Fergus: Predicting Injuries is the snake oil of modern team sport. First of all, and you know this too, the majority of teams know that their sports science and performance data is not even accurate enough to use with any confidence. No team in any league submits accurate injury data publicly either, because that’d be giving away a competitive advantage, so any analysis of injury stat’s online is basically irrelevant. Next, the variables are too numerous to measure, social, family, psychological etc. Where do you stop? Not to mention, you will always intervene if an injury becomes apparent to the naked eye. What I’m really saying is that the only way to prove your system works is to allow injuries to happen that you predicted – otherwise you can’t prove it works. So, you can’t prove that any injury prevention system ever works.
At best with you can suggest probability of injury, but in the majority of cases any good coach would identify this by actually speaking with and observing his players.
But I will disagree with you on one thing. I don’t believe predicting injuries is the holy grail. I believe that winning games is. The link between injuries and wins is complex one. You can’t relate the two. The secret is injury avoidance in key players, but not across the board.
Mladen: How do you deal with different subgroup of athletes in your squad (starting squad, travel squad, reserves, injured, etc) as well as with different individual needs? In other words, what do you do to individualize?
Fergus: There’s many ways to do it. I’m a great proponent of managing the person, not the athlete. So you individualize lifestyle, diet, recovery, psychology and everything around training first, then address the individual athlete in practice last. This is more important because you have greater impact and a longer impact too over their career, not to mention there will always be aspects of games and practice you can’t control.
Mladen: What are your thoughts about the current technologies used in sports? What are the benefits and drawbacks and what should we look for? What is next on the horizon?
Fergus: The biggest issue with technology is not the technology but the models it’s used with. I don’t care how good your GPS unit is if you are not modeling the right things. Remember, a GPS unit is just like a calculator. It will always be right, but if you are typing the wrong numbers in then it doesn’t matter what you do.
Sports Technology is the same. The majority of teams have false or imbalanced model of performance. This is the first mistake.
The second mistake is having an incomplete model and thinking you have all the pieces. It’s like the five blind men around an elephant. One man is holding an ear and thinks he’s holding a tent. Another has his arms around a leg and thinks it’s a tree trunk, another holding the trunk, another the tail and so on. None of them have the whole view. This is what most teams are doing. They measure with GPS or HRV or something, but unless they look at the whole athlete, they are only measuring and affecting a minimal often insignificant aspect of performance.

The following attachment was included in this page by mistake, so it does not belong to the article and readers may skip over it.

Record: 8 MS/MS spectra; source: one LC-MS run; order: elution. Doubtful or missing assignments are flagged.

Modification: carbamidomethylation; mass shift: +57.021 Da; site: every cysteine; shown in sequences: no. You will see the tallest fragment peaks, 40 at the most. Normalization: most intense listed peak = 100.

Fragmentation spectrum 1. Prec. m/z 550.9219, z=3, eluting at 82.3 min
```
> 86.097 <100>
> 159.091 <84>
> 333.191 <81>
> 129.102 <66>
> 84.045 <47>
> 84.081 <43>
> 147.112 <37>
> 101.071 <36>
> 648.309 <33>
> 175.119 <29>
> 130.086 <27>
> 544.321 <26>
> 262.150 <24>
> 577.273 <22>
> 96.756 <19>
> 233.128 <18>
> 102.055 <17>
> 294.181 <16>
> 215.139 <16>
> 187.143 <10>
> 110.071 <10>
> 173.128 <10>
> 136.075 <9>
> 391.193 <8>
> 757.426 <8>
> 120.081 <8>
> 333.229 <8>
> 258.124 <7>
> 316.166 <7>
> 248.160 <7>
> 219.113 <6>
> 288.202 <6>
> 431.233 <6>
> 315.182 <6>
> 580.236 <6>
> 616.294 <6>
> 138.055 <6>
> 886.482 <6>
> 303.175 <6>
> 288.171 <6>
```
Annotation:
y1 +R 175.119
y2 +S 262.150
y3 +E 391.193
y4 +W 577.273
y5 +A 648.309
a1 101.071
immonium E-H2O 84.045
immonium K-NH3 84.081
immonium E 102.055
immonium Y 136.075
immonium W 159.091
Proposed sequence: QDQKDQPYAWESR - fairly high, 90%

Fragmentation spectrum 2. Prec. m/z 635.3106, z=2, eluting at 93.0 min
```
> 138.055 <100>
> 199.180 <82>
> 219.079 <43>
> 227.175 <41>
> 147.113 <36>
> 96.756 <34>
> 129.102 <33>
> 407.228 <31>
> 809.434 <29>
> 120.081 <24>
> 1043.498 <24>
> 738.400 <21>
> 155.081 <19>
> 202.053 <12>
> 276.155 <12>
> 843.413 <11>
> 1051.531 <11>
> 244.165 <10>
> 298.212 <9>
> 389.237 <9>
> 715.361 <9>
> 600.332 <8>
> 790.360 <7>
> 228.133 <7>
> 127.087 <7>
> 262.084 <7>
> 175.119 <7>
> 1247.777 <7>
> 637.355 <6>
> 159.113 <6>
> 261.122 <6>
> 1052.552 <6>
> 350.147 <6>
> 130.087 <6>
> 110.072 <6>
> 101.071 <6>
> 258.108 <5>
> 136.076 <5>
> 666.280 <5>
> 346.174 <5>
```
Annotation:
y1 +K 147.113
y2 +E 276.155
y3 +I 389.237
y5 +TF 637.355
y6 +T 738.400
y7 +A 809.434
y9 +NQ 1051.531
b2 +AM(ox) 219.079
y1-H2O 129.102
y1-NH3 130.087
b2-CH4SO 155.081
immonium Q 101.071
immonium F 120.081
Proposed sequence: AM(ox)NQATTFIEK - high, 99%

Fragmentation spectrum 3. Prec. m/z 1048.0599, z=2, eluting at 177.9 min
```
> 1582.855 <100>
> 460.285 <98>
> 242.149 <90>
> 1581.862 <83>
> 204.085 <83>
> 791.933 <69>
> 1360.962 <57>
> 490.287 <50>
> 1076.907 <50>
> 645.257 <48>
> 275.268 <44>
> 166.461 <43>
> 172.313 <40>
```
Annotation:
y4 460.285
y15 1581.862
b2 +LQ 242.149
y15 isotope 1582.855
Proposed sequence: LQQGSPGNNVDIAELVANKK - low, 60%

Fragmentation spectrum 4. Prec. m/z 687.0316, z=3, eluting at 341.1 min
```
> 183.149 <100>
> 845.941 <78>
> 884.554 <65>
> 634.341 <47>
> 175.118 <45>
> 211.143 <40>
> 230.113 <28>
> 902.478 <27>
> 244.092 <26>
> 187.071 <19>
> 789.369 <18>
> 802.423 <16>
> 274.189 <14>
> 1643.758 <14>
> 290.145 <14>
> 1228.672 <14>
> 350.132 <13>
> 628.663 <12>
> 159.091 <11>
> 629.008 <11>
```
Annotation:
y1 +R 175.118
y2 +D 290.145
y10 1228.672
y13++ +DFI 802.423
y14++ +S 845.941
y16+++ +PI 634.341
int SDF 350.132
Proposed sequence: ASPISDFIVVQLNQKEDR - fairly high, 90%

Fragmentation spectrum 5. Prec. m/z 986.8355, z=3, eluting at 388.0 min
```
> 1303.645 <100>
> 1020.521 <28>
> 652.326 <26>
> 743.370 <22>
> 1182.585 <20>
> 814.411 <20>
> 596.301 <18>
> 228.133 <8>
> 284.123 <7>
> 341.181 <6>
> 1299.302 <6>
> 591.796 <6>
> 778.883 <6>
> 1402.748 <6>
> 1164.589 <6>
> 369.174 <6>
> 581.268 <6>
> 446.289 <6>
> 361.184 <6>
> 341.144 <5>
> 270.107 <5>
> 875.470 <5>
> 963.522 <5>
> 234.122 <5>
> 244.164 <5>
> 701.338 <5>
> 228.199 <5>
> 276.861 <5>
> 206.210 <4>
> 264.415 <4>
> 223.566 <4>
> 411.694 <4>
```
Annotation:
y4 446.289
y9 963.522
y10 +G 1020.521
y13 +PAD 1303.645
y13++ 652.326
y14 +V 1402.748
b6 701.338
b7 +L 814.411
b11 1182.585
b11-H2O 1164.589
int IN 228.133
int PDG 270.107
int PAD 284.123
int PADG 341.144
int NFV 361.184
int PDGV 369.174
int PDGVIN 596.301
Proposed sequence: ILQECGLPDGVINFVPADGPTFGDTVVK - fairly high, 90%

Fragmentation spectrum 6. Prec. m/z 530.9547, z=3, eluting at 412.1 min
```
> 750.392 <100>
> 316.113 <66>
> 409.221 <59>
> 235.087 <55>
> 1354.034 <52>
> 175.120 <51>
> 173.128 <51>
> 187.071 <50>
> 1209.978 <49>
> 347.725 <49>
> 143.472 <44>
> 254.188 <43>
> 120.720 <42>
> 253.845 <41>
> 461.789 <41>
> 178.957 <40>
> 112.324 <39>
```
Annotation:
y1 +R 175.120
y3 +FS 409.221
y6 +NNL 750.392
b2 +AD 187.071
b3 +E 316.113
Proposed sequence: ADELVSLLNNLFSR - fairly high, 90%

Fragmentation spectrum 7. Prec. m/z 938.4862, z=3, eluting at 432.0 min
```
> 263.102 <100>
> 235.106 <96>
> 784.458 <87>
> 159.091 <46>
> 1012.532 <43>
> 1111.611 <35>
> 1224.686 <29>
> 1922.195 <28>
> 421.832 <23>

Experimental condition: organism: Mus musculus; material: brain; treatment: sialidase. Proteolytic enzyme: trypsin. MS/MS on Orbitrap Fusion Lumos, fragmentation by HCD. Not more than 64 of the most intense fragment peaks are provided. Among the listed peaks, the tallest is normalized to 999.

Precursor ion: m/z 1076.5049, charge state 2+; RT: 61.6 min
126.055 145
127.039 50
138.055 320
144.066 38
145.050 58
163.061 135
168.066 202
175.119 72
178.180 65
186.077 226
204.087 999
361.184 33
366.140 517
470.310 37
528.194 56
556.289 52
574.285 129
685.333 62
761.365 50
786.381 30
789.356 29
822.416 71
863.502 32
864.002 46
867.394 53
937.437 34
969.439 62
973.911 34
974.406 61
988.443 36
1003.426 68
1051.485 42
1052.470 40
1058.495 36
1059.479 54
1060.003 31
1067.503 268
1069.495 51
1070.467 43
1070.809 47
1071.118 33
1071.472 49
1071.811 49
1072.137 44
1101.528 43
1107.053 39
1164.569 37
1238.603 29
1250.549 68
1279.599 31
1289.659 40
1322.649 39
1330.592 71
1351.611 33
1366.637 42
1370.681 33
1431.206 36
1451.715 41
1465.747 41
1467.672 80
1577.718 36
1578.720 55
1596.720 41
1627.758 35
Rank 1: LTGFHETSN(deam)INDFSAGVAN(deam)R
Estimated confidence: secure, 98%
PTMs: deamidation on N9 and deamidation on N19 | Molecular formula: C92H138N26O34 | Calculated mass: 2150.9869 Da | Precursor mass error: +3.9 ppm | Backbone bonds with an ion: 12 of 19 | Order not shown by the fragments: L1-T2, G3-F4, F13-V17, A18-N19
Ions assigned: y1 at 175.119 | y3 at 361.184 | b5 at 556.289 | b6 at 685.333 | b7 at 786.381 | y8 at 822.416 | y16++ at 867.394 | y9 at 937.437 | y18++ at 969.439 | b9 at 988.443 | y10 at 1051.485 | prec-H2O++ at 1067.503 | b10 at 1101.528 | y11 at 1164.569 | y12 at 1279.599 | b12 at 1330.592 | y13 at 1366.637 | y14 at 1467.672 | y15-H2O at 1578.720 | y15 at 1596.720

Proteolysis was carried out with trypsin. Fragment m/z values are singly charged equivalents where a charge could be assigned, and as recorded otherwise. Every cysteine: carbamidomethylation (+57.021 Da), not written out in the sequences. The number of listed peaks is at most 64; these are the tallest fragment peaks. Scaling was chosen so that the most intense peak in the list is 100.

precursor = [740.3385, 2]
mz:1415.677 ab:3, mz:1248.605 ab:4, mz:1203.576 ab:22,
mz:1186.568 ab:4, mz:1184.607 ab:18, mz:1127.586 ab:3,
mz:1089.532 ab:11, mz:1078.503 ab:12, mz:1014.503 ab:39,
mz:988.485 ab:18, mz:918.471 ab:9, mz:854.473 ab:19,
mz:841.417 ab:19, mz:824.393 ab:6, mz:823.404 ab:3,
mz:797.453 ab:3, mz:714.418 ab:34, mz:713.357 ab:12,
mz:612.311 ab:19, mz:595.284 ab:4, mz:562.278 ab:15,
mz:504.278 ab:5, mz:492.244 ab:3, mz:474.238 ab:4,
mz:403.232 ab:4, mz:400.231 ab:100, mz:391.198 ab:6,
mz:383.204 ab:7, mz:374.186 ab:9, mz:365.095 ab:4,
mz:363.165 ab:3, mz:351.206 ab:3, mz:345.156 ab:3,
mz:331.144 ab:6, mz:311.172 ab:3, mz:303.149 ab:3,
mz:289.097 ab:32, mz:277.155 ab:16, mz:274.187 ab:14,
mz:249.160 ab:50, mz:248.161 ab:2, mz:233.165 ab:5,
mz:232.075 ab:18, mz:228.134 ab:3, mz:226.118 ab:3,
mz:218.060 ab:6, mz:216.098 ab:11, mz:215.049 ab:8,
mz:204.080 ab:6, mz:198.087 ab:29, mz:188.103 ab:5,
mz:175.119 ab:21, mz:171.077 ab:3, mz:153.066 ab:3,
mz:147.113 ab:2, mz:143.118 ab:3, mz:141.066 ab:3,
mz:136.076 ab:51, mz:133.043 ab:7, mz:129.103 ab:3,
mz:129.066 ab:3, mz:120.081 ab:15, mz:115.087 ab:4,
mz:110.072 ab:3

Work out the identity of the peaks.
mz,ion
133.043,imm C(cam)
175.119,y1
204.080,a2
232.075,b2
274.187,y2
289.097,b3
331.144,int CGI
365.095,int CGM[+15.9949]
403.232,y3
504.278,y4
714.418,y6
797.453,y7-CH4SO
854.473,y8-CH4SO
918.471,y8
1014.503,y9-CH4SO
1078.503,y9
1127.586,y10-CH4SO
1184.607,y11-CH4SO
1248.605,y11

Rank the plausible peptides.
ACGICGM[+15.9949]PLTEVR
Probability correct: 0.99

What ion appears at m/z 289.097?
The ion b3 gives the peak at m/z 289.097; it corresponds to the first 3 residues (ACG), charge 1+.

The irony is that the NFL or NBA teams that invest the most in tech are the ones who win the least games. Seriously, you win 1 game last year and blow 15 games and you invest in cryotherapy, blue lights or eccentric flywheel technology – you really think that’s your problem?
Mladen: For the last question, I’ve left the most difficult one and pretty much the quite frequent issue when it comes to coaching: how do you deal with coaching stress, volatility of the position and profession in itself?
Fergus: Ha, well you know the business, it’s often the best sales person who gets the most noise, but little results. You’ve seen it yourself in the AFL, all noise but no results. On the other hand, you get guys like Andrew Russell at Hawthorn who just quietly goes about his business of winning repeatedly with no fuss like Tony Strudwick at Manchester United. So if you are a young person starting out in this business, use those two as your role models and you’ll do ok.
I have always believed that if you’re the best at what you do, you have nothing to worry about. I truly believe that. Remember I’ve never formally studied sports science or any sports science type course, but I’ve been fortunate to have a career across some of the biggest franchises in the world. I think most of all though you have to love what you do.
If you ask anyone who knows me they’ll tell you how much I love what I do.
Mladen:Thank you one more time for the insightful answers. Really looking forward to your book Game Changer.
Fergus: Thank you Mladen, and keep up your great work.